Ricardo Cruciani killed himself in jail last month after what victims said was years of sexual abuse and rape, crimes for which he was convicted in July. On Wednesday, six of those victims pleaded with a judge in a Manhattan courtroom not to erase his conviction.
Mr. Cruciani’s sentencing was supposed to take place at the Manhattan Criminal Court hearing, but his death on Aug. 15 upended the case. Instead, the six women read victim impact statements that they had written to a crowded courtroom and an empty chair where their attacker would have sat.
And they urged the judge, Justice Michele S. Rodney, not to dismiss Mr. Cruciani’s conviction, as is standard under New York State law when a person dies before they have exhausted their appeal. The judge declined to rule on Wednesday and did not say when she would do so.
Hillary Tullin, who said Mr. Cruciani raped her for 12 of the 17 years that he was her medical provider, said a dismissal of his conviction would strike her like “a dagger in the heart.”
“I am not sure how much more I can stand,” she said, as she read her statement on Wednesday. “What do you say to someone who is dead but who has robbed you of justice? The best I can do is imagine he is sitting here.”
One woman, sobbing through her statement, said the doctor “turned me into a drug addict and sexually assaulted me for years.” In the years since the abuse ended, she said she had stopped taking care of her health or appearance and had largely withdrawn from society.
“I’m not living,” she said tearfully. “I’m just surviving. I’m just existing.”
Fred Sosinsky, Mr. Cruciani’s defense lawyer, told the judge that legal precedent demanded that she vacate his client’s sentence “not because anyone believes that’s the fairest thing to happen, but because in New York State, as the law exists and has existed for 55 years, that’s the law.”
During his medical career, Mr. Cruciani built a reputation as a compassionate neurologist who listened to his patients and possessed a rare ability to treat cases of chronic pain.
But dozens of patients charged that his reputation concealed a dark pattern of overprescribing pain medication that left them addicted to powerful drugs and dependent on the whims of a sadistic doctor who exploited their vulnerability to demand sex in exchange for refills.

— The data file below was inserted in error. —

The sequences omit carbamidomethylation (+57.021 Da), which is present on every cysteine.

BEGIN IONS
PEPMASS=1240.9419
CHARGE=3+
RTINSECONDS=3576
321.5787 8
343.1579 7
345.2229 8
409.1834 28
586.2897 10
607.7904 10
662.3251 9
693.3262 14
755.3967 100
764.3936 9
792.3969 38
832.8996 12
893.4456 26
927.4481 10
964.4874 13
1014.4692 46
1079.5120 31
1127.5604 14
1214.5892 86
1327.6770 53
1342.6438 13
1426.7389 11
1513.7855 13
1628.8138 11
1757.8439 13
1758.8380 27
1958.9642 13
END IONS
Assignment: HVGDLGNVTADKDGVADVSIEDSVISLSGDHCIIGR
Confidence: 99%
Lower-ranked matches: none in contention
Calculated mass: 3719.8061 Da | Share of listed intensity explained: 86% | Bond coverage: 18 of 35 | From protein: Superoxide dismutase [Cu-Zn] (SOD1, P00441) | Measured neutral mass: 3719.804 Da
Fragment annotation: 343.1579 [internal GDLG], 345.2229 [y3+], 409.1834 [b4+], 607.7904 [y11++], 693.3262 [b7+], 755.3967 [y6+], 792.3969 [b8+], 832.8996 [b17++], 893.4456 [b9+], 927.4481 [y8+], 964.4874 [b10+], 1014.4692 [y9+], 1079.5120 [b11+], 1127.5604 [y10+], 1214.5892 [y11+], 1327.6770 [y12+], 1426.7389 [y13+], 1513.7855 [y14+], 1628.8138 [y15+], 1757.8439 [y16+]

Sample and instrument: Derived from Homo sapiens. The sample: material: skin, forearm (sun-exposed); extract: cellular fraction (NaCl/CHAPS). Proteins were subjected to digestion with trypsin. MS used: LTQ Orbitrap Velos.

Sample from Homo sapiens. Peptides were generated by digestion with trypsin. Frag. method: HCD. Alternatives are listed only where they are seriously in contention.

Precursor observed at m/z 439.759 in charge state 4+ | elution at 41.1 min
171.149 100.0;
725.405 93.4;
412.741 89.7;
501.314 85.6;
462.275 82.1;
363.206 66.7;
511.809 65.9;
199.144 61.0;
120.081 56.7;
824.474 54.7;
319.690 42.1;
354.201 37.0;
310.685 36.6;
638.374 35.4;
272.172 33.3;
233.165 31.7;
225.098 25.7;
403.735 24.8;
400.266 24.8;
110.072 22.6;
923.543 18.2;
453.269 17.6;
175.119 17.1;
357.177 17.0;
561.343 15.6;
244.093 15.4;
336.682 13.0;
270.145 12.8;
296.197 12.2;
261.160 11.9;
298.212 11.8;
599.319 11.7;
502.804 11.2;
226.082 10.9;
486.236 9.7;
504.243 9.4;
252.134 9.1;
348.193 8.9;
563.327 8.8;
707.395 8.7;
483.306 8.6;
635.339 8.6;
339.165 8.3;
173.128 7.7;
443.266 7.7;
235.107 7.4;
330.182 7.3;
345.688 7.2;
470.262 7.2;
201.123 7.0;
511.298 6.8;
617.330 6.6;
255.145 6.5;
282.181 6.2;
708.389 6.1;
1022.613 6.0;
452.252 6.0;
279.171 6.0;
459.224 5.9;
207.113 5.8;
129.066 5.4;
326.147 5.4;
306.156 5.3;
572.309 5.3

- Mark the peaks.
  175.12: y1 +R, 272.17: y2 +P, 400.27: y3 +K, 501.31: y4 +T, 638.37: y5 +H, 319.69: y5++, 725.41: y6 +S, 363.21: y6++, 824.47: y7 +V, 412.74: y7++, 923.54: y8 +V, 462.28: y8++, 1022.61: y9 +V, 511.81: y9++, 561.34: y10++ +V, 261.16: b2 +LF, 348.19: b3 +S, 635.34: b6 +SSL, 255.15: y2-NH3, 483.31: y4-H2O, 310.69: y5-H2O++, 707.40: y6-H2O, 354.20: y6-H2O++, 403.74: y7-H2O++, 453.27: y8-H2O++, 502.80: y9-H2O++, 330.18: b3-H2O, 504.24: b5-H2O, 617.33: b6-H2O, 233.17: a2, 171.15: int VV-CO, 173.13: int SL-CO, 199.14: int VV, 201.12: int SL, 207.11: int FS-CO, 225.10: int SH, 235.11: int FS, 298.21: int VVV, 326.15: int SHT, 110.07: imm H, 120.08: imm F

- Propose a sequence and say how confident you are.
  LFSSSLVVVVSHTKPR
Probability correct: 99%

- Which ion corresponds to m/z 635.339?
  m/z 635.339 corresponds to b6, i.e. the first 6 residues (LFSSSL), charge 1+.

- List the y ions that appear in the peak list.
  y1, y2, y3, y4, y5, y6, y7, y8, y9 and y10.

In 2017, Mr. Cruciani pleaded guilty to sexual assault in Pennsylvania and had to surrender his medical license and register as a sex offender, but he never served time in prison until the two weeks he spent on Rikers Island in August.
His monthlong trial centered on the accusations of six women he had treated around 2012 at Beth Israel Medical Center, now known as Mount Sinai Beth Israel, in Manhattan, and at facilities in New Jersey and Pennsylvania.
A jury found him guilty in July, and he died two weeks later. He was 68.
The women who spoke at the courthouse on Wednesday, only two of whom provided their names to the news media, described a similar experience with the doctor. First, there was a yearslong period where he gained their trust and affection and prescribed very high doses of medication, including opioids.
His patients had often spent years racked with pain caused by complex neurological conditions, and many had also had their pain doubted or discounted by physicians in the past. Several said they were grateful to Mr. Cruciani for taking them seriously and providing relief.
But once they became physically dependent on the drugs, he became emotionally and verbally abusive, they said, and began to demand sex in exchange for the renewal of their prescriptions. If they resisted, he would deny them their medication, subjecting them to a return of chronic pain along with the excruciating symptoms of opioid withdrawal.
Terrie Phoenix said Mr. Cruciani used his prescription pad to trap her in more than a decade of sexual abuse.
“I thought if I could just find another doctor to provide my medical care, I could break free,” she said. But Mr. Cruciani had made that impossible: Ms. Phoenix said over the years of her abuse, more than 30 other doctors looked at her charts, with the many medications he prescribed, and declined to take her on as a patient.
“I have lived in fear of the man who had my life in his hands, and even from the grave he continues to disrupt my life,” she said.
Ms. Tullin told the court that her years of abuse at the hands of Mr. Cruciani had caused “a tsunami of trauma” that included depression, anxiety, suicide attempts, nightmares and flashbacks, a fear of doctors and an inability to trust other people.
“I guess I’m the very definition of complex PTSD,” she said.
Another woman, speaking with all five victims standing by her side, their arms linked, said she did not realize the doctor was overprescribing her medications until it was too late.
She became physically dependent and began to experience symptoms of withdrawal. She said she went to see him to get her prescription renewed, and that was the first time he demanded sex.
“I really thought he was sweet and I trusted him so much and was grateful toward him,” she said. “I couldn’t believe he was seeing me shaking and sweating and so sick and he made me do things to get my prescription.”